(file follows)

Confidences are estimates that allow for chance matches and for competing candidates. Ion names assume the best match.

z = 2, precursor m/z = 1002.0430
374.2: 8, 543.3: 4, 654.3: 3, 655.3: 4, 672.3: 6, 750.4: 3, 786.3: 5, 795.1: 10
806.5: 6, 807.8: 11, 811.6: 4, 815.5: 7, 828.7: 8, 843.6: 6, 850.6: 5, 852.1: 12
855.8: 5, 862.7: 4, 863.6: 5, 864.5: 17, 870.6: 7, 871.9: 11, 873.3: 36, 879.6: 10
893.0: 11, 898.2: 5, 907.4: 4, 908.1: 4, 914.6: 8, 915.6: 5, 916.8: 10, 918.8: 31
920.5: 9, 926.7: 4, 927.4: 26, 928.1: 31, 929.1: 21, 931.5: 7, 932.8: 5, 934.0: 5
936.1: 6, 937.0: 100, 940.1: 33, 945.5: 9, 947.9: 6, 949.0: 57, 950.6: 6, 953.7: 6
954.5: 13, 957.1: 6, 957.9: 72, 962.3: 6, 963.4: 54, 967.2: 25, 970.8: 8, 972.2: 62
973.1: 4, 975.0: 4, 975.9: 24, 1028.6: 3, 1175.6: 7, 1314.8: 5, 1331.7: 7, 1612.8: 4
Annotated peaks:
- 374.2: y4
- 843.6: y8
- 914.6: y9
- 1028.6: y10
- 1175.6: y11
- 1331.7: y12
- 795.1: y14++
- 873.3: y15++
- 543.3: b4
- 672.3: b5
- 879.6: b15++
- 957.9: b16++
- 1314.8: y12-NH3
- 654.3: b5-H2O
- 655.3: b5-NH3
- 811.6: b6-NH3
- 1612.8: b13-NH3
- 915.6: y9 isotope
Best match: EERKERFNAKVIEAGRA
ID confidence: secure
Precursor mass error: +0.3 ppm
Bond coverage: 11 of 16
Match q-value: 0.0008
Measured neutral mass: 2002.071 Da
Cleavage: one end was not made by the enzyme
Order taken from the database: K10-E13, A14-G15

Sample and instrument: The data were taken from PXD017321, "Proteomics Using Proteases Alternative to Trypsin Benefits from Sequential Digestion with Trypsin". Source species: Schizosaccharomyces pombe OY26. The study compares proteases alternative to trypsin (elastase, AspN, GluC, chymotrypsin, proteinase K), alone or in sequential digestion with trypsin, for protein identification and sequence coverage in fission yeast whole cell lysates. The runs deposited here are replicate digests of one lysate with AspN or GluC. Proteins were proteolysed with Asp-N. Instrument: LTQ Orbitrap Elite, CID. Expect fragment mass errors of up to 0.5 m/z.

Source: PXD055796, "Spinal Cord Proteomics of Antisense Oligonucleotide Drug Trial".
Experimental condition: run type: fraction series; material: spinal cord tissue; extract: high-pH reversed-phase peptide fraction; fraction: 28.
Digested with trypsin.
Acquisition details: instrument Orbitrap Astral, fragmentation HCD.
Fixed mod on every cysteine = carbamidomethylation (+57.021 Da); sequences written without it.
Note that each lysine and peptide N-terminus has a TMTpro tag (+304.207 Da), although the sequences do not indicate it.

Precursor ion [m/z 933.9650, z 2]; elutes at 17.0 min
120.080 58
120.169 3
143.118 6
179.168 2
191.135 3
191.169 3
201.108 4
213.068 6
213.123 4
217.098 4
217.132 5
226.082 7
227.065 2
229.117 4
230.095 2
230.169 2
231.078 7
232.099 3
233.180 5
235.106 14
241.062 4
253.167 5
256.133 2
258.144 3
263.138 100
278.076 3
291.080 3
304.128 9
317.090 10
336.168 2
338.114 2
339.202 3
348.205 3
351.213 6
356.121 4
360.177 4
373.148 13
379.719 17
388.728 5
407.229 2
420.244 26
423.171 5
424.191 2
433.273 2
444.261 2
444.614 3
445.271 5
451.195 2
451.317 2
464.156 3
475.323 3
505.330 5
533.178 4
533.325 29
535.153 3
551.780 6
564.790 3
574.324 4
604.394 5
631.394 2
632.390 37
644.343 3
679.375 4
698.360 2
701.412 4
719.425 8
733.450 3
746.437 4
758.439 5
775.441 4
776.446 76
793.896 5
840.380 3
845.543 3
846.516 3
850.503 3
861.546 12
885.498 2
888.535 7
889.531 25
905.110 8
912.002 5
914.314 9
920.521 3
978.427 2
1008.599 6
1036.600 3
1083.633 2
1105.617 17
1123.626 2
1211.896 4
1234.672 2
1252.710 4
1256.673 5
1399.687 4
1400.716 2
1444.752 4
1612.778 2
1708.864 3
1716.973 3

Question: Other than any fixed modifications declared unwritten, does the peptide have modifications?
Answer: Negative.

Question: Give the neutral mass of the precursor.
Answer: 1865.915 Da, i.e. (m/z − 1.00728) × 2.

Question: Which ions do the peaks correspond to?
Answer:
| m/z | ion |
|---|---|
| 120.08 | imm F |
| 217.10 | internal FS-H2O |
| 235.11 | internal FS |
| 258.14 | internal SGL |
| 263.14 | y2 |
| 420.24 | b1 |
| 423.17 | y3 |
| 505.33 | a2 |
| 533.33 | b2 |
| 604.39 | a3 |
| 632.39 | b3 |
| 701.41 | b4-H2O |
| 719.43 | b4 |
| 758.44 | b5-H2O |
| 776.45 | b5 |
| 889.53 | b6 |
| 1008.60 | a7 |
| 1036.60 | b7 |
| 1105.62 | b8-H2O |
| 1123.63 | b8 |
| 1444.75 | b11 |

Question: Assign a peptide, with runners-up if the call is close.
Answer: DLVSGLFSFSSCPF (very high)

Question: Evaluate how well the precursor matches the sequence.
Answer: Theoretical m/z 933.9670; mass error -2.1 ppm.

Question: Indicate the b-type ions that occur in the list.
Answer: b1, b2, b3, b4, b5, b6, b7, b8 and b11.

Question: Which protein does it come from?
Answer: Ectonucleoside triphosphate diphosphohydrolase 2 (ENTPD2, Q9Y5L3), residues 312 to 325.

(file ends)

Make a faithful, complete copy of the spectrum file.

Confidences are estimates that allow for chance matches and for competing candidates. Ion names assume the best match.

z = 2, precursor m/z = 1002.0430
374.2: 8, 543.3: 4, 654.3: 3, 655.3: 4, 672.3: 6, 750.4: 3, 786.3: 5, 795.1: 10
806.5: 6, 807.8: 11, 811.6: 4, 815.5: 7, 828.7: 8, 843.6: 6, 850.6: 5, 852.1: 12
855.8: 5, 862.7: 4, 863.6: 5, 864.5: 17, 870.6: 7, 871.9: 11, 873.3: 36, 879.6: 10
893.0: 11, 898.2: 5, 907.4: 4, 908.1: 4, 914.6: 8, 915.6: 5, 916.8: 10, 918.8: 31
920.5: 9, 926.7: 4, 927.4: 26, 928.1: 31, 929.1: 21, 931.5: 7, 932.8: 5, 934.0: 5
936.1: 6, 937.0: 100, 940.1: 33, 945.5: 9, 947.9: 6, 949.0: 57, 950.6: 6, 953.7: 6
954.5: 13, 957.1: 6, 957.9: 72, 962.3: 6, 963.4: 54, 967.2: 25, 970.8: 8, 972.2: 62
973.1: 4, 975.0: 4, 975.9: 24, 1028.6: 3, 1175.6: 7, 1314.8: 5, 1331.7: 7, 1612.8: 4
Annotated peaks:
- 374.2: y4
- 843.6: y8
- 914.6: y9
- 1028.6: y10
- 1175.6: y11
- 1331.7: y12
- 795.1: y14++
- 873.3: y15++
- 543.3: b4
- 672.3: b5
- 879.6: b15++
- 957.9: b16++
- 1314.8: y12-NH3
- 654.3: b5-H2O
- 655.3: b5-NH3
- 811.6: b6-NH3
- 1612.8: b13-NH3
- 915.6: y9 isotope
Best match: EERKERFNAKVIEAGRA
ID confidence: secure
Precursor mass error: +0.3 ppm
Bond coverage: 11 of 16
Match q-value: 0.0008
Measured neutral mass: 2002.071 Da
Cleavage: one end was not made by the enzyme
Order taken from the database: K10-E13, A14-G15

Sample and instrument: The data were taken from PXD017321, "Proteomics Using Proteases Alternative to Trypsin Benefits from Sequential Digestion with Trypsin". Source species: Schizosaccharomyces pombe OY26. The study compares proteases alternative to trypsin (elastase, AspN, GluC, chymotrypsin, proteinase K), alone or in sequential digestion with trypsin, for protein identification and sequence coverage in fission yeast whole cell lysates. The runs deposited here are replicate digests of one lysate with AspN or GluC. Proteins were proteolysed with Asp-N. Instrument: LTQ Orbitrap Elite, CID. Expect fragment mass errors of up to 0.5 m/z.

Source: PXD055796, "Spinal Cord Proteomics of Antisense Oligonucleotide Drug Trial".
Experimental condition: run type: fraction series; material: spinal cord tissue; extract: high-pH reversed-phase peptide fraction; fraction: 28.
Digested with trypsin.
Acquisition details: instrument Orbitrap Astral, fragmentation HCD.
Fixed mod on every cysteine = carbamidomethylation (+57.021 Da); sequences written without it.
Note that each lysine and peptide N-terminus has a TMTpro tag (+304.207 Da), although the sequences do not indicate it.

Precursor ion [m/z 933.9650, z 2]; elutes at 17.0 min
120.080 58
120.169 3
143.118 6
179.168 2
191.135 3
191.169 3
201.108 4
213.068 6
213.123 4
217.098 4
217.132 5
226.082 7
227.065 2
229.117 4
230.095 2
230.169 2
231.078 7
232.099 3
233.180 5
235.106 14
241.062 4
253.167 5
256.133 2
258.144 3
263.138 100
278.076 3
291.080 3
304.128 9
317.090 10
336.168 2
338.114 2
339.202 3
348.205 3
351.213 6
356.121 4
360.177 4
373.148 13
379.719 17
388.728 5
407.229 2
420.244 26
423.171 5
424.191 2
433.273 2
444.261 2
444.614 3
445.271 5
451.195 2
451.317 2
464.156 3
475.323 3
505.330 5
533.178 4
533.325 29
535.153 3
551.780 6
564.790 3
574.324 4
604.394 5
631.394 2
632.390 37
644.343 3
679.375 4
698.360 2
701.412 4
719.425 8
733.450 3
746.437 4
758.439 5
775.441 4
776.446 76
793.896 5
840.380 3
845.543 3
846.516 3
850.503 3
861.546 12
885.498 2
888.535 7
889.531 25
905.110 8
912.002 5
914.314 9
920.521 3
978.427 2
1008.599 6
1036.600 3
1083.633 2
1105.617 17
1123.626 2
1211.896 4
1234.672 2
1252.710 4
1256.673 5
1399.687 4
1400.716 2
1444.752 4
1612.778 2
1708.864 3
1716.973 3

Question: Other than any fixed modifications declared unwritten, does the peptide have modifications?
Answer: Negative.

Question: Give the neutral mass of the precursor.
Answer: 1865.915 Da, i.e. (m/z − 1.00728) × 2.

Question: Which ions do the peaks correspond to?
Answer:
| m/z | ion |
|---|---|
| 120.08 | imm F |
| 217.10 | internal FS-H2O |
| 235.11 | internal FS |
| 258.14 | internal SGL |
| 263.14 | y2 |
| 420.24 | b1 |
| 423.17 | y3 |
| 505.33 | a2 |
| 533.33 | b2 |
| 604.39 | a3 |
| 632.39 | b3 |
| 701.41 | b4-H2O |
| 719.43 | b4 |
| 758.44 | b5-H2O |
| 776.45 | b5 |
| 889.53 | b6 |
| 1008.60 | a7 |
| 1036.60 | b7 |
| 1105.62 | b8-H2O |
| 1123.63 | b8 |
| 1444.75 | b11 |

Question: Assign a peptide, with runners-up if the call is close.
Answer: DLVSGLFSFSSCPF (very high)

Question: Evaluate how well the precursor matches the sequence.
Answer: Theoretical m/z 933.9670; mass error -2.1 ppm.

Question: Indicate the b-type ions that occur in the list.
Answer: b1, b2, b3, b4, b5, b6, b7, b8 and b11.

Question: Which protein does it come from?
Answer: Ectonucleoside triphosphate diphosphohydrolase 2 (ENTPD2, Q9Y5L3), residues 312 to 325.